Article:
[See also other
articles by Gustavo Arellano.]
The coach in question was Jeff Andrade, a popular teacher who moonlighted as an assistant coach on Mater Dei's powerful boys' basketball program and sold hot dogs from a cart during lunch. The teacher immediately turned over the note to Mater Dei administrators, who summoned Linda for questioning. Linda alleged that Andrade was having an affair with her best friend Nancy—had been since the beginning of the school year. School officials then confronted 15-year-old Nancy and 34-year-old Andrade; both denied any relationship other than teacher and student: Andrade was once Nancy's driver's education instructor, and they occasionally talked to each other in the school's weight room. Mater Dei closed the investigation without taking further action. They never told Nancy's parents about the note or contacted Orange County Child Protective Services, as they are obligated by law to do.
But by that spring, most of Mater Dei suspected something was going on between Nancy and Andrade. The rumors started in late 1995, when students and Mater Dei staff, including then-principal Pat Murphy, saw the two meet in the lobby of a Las Vegas hotel during a Christmas basketball tournament. Murphy was disturbed enough by the meeting that according to a police report he ordered head basketball coach Gary McKnight to warn his team about allowing guests in their rooms. That same police report also quotes a fellow basketball coach told Andrade to stop talking to Nancy because "people might get the wrong idea."
But the two didn't stop and the rumors continued. The seized note didn't help matters, and in November 1996, Andrade and Nancy fought in the Mater Dei parking lot after school officials caught Nancy in the girls' restroom with a boy. Internal Mater Dei documents show that Andrade allegedly accused Nancy of "sucking dick" and called her a "fucking whore" in front of other students. Nancy responded by flinging a bag of M&M's at Andrade and running to her car. Andrade followed and banged on her windows, demanding to talk.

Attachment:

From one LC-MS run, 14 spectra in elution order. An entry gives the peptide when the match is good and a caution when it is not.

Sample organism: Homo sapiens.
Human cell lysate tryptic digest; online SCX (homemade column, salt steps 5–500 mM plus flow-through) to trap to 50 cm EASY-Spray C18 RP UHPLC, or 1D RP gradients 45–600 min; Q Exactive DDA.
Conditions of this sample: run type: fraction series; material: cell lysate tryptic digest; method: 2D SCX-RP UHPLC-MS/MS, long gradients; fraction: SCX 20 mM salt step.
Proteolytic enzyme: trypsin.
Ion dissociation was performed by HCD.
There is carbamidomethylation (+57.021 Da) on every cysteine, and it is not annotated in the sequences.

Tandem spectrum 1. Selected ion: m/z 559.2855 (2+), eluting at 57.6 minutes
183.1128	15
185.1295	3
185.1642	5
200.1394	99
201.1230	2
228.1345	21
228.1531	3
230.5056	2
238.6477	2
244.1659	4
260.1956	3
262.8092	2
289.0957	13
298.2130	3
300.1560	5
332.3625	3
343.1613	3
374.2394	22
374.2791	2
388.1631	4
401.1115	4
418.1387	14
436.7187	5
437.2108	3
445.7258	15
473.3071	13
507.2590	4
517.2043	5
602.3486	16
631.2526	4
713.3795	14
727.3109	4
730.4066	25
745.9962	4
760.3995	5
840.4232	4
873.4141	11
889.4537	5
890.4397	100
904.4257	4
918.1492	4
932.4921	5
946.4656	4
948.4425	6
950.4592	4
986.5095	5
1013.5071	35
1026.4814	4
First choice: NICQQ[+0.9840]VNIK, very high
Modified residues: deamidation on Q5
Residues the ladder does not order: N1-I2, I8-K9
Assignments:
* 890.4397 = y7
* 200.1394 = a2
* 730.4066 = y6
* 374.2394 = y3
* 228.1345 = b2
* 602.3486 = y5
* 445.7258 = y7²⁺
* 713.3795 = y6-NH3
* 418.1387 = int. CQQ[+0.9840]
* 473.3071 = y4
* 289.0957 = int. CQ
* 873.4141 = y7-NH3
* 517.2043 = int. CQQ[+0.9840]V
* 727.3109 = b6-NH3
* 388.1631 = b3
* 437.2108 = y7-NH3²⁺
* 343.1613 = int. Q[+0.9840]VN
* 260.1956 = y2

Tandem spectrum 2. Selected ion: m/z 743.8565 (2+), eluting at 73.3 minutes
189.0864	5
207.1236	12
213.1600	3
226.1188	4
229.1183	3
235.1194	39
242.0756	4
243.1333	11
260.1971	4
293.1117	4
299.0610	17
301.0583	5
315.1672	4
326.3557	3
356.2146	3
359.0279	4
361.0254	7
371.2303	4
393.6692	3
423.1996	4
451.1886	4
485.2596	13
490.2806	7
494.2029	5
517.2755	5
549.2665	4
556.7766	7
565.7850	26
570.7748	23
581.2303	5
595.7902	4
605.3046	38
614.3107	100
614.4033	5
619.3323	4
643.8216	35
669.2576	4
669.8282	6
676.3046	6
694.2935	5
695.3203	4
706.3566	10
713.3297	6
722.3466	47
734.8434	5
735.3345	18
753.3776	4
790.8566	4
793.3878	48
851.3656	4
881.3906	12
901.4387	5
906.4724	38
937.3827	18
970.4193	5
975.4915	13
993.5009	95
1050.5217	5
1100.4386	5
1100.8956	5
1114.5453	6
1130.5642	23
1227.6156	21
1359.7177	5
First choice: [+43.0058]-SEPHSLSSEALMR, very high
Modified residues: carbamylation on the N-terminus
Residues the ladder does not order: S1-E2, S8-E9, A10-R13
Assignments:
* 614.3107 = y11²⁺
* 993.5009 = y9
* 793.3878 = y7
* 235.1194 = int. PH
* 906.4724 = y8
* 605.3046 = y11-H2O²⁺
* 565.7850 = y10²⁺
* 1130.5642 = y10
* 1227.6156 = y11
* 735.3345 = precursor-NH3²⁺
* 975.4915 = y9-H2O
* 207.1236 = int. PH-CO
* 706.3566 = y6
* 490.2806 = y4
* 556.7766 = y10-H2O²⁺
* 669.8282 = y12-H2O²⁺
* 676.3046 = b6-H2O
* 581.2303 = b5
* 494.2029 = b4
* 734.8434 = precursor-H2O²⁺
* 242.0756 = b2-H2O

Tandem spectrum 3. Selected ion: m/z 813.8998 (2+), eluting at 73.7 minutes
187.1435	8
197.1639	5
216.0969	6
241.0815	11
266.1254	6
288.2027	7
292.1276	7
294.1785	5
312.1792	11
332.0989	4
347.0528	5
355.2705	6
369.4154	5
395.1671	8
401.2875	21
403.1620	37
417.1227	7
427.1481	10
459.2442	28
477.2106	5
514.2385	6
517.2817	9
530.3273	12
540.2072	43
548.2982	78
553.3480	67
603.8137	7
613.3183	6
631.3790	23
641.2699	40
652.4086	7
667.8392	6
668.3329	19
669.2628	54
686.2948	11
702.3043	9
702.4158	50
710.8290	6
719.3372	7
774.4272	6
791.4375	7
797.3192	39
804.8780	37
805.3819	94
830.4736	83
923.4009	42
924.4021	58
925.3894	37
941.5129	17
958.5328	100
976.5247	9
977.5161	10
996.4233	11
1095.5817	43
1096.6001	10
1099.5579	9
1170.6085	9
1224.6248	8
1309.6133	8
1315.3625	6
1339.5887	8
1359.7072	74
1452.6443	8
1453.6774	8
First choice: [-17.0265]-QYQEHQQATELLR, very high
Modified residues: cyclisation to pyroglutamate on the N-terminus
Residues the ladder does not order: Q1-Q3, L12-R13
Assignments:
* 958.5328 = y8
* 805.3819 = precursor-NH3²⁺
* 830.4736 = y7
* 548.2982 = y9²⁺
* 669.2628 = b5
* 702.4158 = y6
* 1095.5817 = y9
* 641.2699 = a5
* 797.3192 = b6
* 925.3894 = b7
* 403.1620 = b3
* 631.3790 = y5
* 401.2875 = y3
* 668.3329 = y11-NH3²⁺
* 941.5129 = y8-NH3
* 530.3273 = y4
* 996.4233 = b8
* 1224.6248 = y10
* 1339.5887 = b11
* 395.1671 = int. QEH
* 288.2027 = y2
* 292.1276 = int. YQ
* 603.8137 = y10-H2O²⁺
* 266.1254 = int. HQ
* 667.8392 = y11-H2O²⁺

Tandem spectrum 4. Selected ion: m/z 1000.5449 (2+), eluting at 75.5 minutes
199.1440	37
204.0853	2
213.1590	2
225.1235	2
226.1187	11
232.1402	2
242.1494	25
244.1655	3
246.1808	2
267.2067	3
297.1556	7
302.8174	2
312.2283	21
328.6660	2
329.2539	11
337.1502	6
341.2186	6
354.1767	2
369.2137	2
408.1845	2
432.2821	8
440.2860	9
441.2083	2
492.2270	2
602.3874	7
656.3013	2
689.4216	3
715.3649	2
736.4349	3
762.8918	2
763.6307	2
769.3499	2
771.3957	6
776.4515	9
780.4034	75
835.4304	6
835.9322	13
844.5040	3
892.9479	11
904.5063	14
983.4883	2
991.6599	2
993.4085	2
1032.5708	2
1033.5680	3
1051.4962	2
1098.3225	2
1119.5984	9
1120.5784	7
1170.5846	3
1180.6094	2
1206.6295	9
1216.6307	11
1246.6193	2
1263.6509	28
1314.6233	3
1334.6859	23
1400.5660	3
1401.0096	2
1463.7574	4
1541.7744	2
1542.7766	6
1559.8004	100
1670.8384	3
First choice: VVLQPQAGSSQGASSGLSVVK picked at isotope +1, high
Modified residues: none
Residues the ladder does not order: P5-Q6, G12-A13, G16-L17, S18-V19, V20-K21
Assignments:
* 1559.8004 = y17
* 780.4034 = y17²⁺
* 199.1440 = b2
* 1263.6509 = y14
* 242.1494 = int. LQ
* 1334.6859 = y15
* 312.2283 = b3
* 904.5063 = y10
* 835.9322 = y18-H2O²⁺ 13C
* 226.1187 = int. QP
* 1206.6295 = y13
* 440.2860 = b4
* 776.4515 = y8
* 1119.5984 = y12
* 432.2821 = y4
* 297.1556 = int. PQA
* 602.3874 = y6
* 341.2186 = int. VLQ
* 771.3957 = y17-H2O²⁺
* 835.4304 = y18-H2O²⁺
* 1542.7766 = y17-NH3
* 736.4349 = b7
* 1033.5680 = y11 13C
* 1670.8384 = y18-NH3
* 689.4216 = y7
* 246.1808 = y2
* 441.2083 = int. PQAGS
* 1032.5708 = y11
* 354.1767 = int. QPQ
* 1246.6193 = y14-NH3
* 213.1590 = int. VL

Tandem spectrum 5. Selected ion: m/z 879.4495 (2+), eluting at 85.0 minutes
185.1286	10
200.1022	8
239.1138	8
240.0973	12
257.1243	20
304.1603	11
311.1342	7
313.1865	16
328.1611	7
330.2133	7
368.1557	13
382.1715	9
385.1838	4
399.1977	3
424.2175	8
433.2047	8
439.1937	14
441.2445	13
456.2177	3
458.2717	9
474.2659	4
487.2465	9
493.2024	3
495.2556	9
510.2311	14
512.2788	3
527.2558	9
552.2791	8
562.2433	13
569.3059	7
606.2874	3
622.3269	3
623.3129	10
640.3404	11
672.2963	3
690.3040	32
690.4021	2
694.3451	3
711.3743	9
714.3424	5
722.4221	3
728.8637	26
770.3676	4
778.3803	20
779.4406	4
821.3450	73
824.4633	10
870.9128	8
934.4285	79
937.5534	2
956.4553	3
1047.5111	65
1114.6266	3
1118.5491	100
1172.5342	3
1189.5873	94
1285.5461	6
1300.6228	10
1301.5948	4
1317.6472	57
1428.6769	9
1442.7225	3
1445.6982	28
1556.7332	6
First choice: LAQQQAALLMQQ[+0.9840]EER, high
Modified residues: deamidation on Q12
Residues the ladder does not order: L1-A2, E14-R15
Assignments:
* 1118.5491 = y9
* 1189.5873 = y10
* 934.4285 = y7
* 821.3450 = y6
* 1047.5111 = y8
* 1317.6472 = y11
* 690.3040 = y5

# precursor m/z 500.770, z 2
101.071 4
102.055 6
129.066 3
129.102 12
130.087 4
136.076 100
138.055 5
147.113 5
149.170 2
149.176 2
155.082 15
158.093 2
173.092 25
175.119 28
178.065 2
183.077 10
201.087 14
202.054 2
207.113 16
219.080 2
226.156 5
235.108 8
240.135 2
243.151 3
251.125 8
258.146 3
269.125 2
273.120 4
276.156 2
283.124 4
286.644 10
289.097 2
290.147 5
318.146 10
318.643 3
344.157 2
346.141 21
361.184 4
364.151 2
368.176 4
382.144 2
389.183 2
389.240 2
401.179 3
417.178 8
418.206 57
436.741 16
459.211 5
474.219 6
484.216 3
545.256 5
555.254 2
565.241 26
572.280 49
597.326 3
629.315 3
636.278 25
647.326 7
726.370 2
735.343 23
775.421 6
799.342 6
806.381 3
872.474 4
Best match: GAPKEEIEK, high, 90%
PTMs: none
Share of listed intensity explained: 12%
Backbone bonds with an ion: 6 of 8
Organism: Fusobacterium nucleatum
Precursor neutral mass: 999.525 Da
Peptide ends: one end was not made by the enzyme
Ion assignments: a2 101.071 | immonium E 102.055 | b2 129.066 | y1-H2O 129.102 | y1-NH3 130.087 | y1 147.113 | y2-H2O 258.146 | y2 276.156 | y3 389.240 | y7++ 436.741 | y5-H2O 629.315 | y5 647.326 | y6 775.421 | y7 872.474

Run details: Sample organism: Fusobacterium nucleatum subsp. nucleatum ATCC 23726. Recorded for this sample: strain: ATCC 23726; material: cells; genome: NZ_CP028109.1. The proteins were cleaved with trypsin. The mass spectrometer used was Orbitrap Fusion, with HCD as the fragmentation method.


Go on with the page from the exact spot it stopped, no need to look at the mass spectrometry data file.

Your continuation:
Still Mater Dei officials did nothing.
It wasn't until April 1997 that Mater Dei finally dismissed Andrade after an anonymous tipster asked them to reopen their original investigation. Andrade once again denied the accusations, but Nancy now claimed to Mater Dei officials and the Westminster Police Department that they were sexually involved—that they allegedly had sex in McKnight's office, in classrooms, at Andrade's house. That he supposedly pressured her to perform oral sex, and that he ejaculated in her mouth. And Nancy also told police that Andrade allegedly admitted to her he had a previous affair with another student. Westminster police turned over their case to the district attorney's office, which didn't press charges. Nevertheless, Mater Dei officials asked Andrade to leave.
Mater Dei has tried to keep the Andrade affair under wraps ever since. But a lawsuit filed last year winding its way through Orange County Superior Court seeks to publicize the story and hold Mater Dei responsible for what Nancy's lawyer says is "a pattern and practice of protecting sexual abusers." And, of course, Mater Dei is doing everything it can to stop it.